Anuradhapura: Regal Relics

Anuradhapura is one of the ancient capitals of Sri Lanka, and is famous for its well-preserved ruins, as well as being 1 of 8 World Heritage Sites of Sri Lanka. The ancient city, considered sacred to the Buddhist world, is surrounded by monasteries covering an area of over 16sq miles.

I arrived in Anuradhapura by tuktuk and my driver quoted me a fee of 1,500 Rupees (this included him waiting for me in town during my exploration of the area). The entrance fee to Anuradhapura is $25USD and this allows access to everywhere in the ancient city. My tuktuk driver offered me cheaper entrance fees by skipping the official ticketing system, but I politely refused his offer. I was also very vigilant with mosquito repellent here, as I was told malaria around Anuradhapura is more serious than anywhere else in Sri Lanka! It’s better to be safe than sorry!

The Giant Bodhi Tree
The Giant Bodhi Tree
Sri Lankans gather to offer prayer under the Tree

The ruins around Anuradhapura consist of three classes of buildings: dagobas, monastic buildings, and pokunas. The dagobas are bell-shaped masses of masonry. Some of them contain enough masonry to build a town for twenty-five thousand inhabitants. Remains of the monastic buildings are to be found in every direction in the shape of raised stone platforms, foundations, and stone pillars, the most famous of which is Brazen Palace. Pokunas are tanks for the supply of drinking water, which are scattered everywhere through the jungle. The city also contains a sacred Bodhi Tree, which is said to date back to the year 245BC, and this was the first thing I observed upon arrival. It seems to be a place where Sri Lankans congregate and pray. For tourists, though, a mere photo will suffice, and then it’s off to explore Anuradhapura proper.

Jethawanaramaya Stupa
Isuruminiya Rock Temple
Intricate carvings all around Anuradhapura

So how did Anuradhapura compare to the likes of Polonnaruwa, which is another of Lanka’s ancient cities? I thought about skipping Anuradhapura, as it is quite far north compared to other sites like Sigiriya and Polonnaruwa, but I’m glad that I added it to my itinerary at the last moment. Anuradhapura is simply HUGE and half a day is not really sufficient to see all of the main sights. It can be done in 5-6 hours, but you need an itinerary to help you maximise your time. I didn’t have one(!) so I just went wherever my driver took me – which sometimes wasn’t anywhere in particular!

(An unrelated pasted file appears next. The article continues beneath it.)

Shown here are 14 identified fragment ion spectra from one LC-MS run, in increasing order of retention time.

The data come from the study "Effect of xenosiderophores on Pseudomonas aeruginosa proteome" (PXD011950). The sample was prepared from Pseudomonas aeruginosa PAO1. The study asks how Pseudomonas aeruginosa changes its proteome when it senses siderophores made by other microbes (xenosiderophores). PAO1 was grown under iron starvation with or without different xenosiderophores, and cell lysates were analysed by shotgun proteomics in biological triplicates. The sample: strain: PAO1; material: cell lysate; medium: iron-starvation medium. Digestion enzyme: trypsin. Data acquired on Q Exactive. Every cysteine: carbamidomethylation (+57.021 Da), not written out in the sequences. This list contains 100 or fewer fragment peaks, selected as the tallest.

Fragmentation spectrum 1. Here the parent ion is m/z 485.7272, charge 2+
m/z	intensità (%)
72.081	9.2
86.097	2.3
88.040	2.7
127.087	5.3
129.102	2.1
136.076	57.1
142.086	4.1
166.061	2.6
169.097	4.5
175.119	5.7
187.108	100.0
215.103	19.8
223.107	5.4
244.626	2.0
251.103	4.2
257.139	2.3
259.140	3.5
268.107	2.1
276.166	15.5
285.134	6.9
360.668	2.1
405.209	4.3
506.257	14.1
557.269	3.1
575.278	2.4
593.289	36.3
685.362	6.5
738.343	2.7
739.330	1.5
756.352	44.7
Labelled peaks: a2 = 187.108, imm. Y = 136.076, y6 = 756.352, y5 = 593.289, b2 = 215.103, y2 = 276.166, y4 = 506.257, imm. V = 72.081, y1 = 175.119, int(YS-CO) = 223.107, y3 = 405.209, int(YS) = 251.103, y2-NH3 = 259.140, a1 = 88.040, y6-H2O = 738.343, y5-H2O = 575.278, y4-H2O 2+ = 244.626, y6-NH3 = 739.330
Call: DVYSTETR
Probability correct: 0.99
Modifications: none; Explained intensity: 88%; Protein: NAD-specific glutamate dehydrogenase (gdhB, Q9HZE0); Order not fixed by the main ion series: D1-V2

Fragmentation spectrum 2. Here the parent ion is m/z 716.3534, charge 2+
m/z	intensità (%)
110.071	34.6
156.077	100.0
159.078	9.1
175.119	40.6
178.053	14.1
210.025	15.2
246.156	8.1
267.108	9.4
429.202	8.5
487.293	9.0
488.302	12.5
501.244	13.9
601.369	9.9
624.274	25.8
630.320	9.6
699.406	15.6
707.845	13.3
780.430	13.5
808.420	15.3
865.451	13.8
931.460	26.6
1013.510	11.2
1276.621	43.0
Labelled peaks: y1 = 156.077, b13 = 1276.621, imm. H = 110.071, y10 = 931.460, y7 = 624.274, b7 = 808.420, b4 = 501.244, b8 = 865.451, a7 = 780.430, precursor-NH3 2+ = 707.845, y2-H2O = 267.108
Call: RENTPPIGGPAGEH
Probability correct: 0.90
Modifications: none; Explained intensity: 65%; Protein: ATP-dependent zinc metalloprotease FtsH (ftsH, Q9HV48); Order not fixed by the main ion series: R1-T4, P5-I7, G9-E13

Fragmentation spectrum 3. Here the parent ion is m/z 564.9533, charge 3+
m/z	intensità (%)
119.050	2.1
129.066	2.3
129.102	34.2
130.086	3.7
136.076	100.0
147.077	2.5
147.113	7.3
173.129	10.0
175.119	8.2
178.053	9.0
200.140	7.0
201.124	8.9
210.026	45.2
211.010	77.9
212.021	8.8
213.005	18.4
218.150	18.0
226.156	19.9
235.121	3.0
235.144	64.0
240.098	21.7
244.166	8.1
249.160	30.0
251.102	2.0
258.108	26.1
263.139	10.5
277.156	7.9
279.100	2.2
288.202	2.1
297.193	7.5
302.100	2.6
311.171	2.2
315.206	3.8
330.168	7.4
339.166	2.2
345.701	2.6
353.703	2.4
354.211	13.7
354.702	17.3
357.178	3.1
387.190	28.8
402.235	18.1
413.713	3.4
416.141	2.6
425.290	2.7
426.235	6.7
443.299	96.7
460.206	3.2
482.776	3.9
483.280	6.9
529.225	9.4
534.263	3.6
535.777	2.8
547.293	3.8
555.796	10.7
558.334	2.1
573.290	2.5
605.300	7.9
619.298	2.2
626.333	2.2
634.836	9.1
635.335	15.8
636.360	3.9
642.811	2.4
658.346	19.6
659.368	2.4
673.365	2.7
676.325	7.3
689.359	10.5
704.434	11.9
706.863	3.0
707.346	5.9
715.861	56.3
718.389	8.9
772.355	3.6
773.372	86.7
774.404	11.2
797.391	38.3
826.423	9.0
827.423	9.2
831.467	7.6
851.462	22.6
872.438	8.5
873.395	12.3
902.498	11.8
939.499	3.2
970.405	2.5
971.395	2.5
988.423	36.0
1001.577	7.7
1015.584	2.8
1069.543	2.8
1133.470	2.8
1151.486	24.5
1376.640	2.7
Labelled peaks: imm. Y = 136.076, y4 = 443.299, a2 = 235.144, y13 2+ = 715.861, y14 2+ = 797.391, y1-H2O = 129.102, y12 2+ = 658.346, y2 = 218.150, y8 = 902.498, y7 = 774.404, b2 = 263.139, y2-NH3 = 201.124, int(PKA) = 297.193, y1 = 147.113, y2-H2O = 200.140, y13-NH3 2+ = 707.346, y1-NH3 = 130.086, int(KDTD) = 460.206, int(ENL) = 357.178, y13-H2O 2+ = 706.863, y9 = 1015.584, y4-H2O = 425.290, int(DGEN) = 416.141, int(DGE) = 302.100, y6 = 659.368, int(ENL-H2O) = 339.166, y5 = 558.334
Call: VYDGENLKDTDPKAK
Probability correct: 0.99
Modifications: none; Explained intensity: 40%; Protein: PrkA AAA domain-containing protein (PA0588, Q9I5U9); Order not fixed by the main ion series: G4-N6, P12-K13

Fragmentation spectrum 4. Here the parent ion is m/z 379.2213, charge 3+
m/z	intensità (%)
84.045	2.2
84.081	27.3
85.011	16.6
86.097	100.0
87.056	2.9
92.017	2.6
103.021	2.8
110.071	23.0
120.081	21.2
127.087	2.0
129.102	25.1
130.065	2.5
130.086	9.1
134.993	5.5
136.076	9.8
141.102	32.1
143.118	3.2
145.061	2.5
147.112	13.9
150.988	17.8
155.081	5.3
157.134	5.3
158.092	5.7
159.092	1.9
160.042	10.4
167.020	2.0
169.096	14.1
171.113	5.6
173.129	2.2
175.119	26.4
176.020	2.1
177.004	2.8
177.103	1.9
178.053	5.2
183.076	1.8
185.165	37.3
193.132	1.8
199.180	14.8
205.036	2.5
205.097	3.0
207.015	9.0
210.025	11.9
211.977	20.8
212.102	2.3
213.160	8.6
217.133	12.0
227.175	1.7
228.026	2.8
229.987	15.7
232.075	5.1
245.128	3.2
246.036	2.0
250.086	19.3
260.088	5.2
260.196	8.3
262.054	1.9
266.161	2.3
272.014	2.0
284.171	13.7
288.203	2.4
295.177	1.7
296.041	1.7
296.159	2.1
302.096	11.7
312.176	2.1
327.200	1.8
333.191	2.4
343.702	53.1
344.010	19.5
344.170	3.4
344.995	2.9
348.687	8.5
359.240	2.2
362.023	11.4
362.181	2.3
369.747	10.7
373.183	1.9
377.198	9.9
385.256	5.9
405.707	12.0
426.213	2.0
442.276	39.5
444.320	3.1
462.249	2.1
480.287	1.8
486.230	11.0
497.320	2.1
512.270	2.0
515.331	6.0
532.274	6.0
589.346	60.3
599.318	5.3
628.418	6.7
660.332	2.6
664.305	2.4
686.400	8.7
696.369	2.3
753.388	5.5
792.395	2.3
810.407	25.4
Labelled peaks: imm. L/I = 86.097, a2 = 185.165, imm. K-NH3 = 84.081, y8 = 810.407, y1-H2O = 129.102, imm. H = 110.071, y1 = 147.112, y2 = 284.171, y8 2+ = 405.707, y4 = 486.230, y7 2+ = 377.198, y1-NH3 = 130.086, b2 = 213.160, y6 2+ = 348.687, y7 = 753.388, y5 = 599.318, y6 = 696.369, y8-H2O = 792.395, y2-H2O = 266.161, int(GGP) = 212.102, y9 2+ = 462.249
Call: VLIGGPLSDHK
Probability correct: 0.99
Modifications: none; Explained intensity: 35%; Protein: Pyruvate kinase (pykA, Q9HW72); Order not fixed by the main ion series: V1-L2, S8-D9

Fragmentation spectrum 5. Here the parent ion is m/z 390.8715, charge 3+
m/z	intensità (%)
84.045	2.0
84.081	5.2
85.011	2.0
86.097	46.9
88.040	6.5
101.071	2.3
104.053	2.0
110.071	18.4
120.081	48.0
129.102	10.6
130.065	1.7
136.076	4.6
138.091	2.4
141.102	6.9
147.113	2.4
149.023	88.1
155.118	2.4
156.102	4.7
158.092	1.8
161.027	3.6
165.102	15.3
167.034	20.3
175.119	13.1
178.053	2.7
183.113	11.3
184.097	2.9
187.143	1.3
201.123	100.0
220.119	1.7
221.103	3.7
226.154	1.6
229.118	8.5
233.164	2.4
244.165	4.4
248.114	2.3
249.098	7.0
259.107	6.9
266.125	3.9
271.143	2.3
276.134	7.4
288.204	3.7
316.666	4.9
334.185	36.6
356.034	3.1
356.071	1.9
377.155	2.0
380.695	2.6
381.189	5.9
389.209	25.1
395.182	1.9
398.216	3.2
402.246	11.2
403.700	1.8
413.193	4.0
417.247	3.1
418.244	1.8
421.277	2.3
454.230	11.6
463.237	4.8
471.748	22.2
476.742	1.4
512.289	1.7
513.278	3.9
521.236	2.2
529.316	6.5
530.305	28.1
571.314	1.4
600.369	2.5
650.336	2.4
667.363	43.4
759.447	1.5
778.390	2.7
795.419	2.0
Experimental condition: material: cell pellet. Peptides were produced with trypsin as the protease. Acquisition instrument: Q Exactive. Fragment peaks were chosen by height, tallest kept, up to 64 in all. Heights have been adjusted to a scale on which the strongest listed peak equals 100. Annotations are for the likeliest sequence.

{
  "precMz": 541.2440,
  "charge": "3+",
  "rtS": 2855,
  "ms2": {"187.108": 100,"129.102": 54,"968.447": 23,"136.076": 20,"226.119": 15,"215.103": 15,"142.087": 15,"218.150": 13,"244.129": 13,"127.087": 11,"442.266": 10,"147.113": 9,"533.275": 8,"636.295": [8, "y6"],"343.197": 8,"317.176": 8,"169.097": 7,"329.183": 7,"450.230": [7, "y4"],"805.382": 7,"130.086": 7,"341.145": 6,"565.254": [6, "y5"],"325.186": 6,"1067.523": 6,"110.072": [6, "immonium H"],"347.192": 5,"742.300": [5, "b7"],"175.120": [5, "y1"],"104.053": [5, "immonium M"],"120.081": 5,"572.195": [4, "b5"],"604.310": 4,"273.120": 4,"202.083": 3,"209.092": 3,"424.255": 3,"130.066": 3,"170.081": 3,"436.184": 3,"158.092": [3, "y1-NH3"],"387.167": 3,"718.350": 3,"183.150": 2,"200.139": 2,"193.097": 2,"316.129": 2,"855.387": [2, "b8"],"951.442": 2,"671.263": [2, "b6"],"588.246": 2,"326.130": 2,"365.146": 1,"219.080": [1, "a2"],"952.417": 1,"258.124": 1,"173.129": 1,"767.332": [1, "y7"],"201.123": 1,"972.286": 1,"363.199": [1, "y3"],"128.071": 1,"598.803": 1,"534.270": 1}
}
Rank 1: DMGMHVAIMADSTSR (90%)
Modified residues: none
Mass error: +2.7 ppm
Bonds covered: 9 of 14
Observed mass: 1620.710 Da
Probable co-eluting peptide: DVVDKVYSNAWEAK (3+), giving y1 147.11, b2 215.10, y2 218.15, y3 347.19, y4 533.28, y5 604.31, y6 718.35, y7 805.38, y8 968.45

The iconic Samadhi statue at Anuradhapura
Kuttam Pokuna is a giant reservoir-like tank that used to supply the Sacred City
Ruwanwelisseya Dagoba

But you’re asking what are the main sights you should concentrate on when in the ancient city of Anuradhapura? Well, although I didn’t visit the entire selection, I’d certainly recommend the following:

  • Mihintale (a nearby mountain park which has great views over some of the biggest dagobas in the city)
  • The Giant Bodhi Tree and Temple
  • Ruwanwelisseya Dagoba (the famous giant white dagoba)
  • Jethawanaramaya Stupa (the large brown dagoba)
  • Isurumuniya Rock Temple
  • Kuttam Pokuna
  • Samadhi Statue
Monkeys are everywhere in Anuradhapura!

I just want to mention finally the problem of monkeys around Anuradhapura. They are pretty aggressive, and I was worried about being bitten when I was exploring the ruins. Even when riding on a tuktuk, the monkeys still approached me for food and weren’t too happy when I didn’t oblige! They can – and do – steal personal belongings such as hats and sunglasses, so be on your guard!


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